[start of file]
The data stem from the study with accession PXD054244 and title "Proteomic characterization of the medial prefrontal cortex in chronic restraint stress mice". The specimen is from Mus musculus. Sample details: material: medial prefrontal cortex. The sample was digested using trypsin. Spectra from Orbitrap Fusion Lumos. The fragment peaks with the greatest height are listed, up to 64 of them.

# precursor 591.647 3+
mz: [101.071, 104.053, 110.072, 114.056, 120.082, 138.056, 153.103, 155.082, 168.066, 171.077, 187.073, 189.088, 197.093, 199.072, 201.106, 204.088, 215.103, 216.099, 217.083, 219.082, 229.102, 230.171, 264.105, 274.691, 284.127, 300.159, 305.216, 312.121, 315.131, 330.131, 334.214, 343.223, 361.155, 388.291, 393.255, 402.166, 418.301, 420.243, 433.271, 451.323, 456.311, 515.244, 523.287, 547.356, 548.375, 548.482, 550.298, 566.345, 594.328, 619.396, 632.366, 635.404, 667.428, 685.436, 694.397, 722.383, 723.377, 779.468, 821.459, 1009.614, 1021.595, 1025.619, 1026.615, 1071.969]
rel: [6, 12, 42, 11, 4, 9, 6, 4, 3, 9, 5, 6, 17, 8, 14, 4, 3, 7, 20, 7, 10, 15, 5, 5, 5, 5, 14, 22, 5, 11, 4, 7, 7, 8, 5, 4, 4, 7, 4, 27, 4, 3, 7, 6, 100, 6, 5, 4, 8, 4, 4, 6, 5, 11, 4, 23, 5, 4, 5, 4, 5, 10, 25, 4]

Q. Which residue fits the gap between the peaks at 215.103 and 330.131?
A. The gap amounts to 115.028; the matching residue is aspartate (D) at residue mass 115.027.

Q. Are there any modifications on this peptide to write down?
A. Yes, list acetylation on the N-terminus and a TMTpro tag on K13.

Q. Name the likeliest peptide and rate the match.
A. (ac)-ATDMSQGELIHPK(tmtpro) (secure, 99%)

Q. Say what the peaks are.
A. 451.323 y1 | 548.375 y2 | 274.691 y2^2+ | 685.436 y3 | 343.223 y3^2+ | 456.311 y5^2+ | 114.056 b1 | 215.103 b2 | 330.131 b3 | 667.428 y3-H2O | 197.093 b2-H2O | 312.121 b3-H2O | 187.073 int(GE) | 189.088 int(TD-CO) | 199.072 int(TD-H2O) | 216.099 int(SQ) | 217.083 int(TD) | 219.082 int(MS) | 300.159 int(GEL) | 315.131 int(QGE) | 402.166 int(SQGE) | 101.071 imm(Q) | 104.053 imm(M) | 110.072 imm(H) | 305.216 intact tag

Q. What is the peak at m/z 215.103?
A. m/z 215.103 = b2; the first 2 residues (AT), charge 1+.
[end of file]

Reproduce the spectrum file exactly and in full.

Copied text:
The data stem from the study with accession PXD054244 and title "Proteomic characterization of the medial prefrontal cortex in chronic restraint stress mice". The specimen is from Mus musculus. Sample details: material: medial prefrontal cortex. The sample was digested using trypsin. Spectra from Orbitrap Fusion Lumos. The fragment peaks with the greatest height are listed, up to 64 of them.

# precursor 591.647 3+
mz: [101.071, 104.053, 110.072, 114.056, 120.082, 138.056, 153.103, 155.082, 168.066, 171.077, 187.073, 189.088, 197.093, 199.072, 201.106, 204.088, 215.103, 216.099, 217.083, 219.082, 229.102, 230.171, 264.105, 274.691, 284.127, 300.159, 305.216, 312.121, 315.131, 330.131, 334.214, 343.223, 361.155, 388.291, 393.255, 402.166, 418.301, 420.243, 433.271, 451.323, 456.311, 515.244, 523.287, 547.356, 548.375, 548.482, 550.298, 566.345, 594.328, 619.396, 632.366, 635.404, 667.428, 685.436, 694.397, 722.383, 723.377, 779.468, 821.459, 1009.614, 1021.595, 1025.619, 1026.615, 1071.969]
rel: [6, 12, 42, 11, 4, 9, 6, 4, 3, 9, 5, 6, 17, 8, 14, 4, 3, 7, 20, 7, 10, 15, 5, 5, 5, 5, 14, 22, 5, 11, 4, 7, 7, 8, 5, 4, 4, 7, 4, 27, 4, 3, 7, 6, 100, 6, 5, 4, 8, 4, 4, 6, 5, 11, 4, 23, 5, 4, 5, 4, 5, 10, 25, 4]

Q. Which residue fits the gap between the peaks at 215.103 and 330.131?
A. The gap amounts to 115.028; the matching residue is aspartate (D) at residue mass 115.027.

Q. Are there any modifications on this peptide to write down?
A. Yes, list acetylation on the N-terminus and a TMTpro tag on K13.

Q. Name the likeliest peptide and rate the match.
A. (ac)-ATDMSQGELIHPK(tmtpro) (secure, 99%)

Q. Say what the peaks are.
A. 451.323 y1 | 548.375 y2 | 274.691 y2^2+ | 685.436 y3 | 343.223 y3^2+ | 456.311 y5^2+ | 114.056 b1 | 215.103 b2 | 330.131 b3 | 667.428 y3-H2O | 197.093 b2-H2O | 312.121 b3-H2O | 187.073 int(GE) | 189.088 int(TD-CO) | 199.072 int(TD-H2O) | 216.099 int(SQ) | 217.083 int(TD) | 219.082 int(MS) | 300.159 int(GEL) | 315.131 int(QGE) | 402.166 int(SQGE) | 101.071 imm(Q) | 104.053 imm(M) | 110.072 imm(H) | 305.216 intact tag

Q. What is the peak at m/z 215.103?
A. m/z 215.103 = b2; the first 2 residues (AT), charge 1+.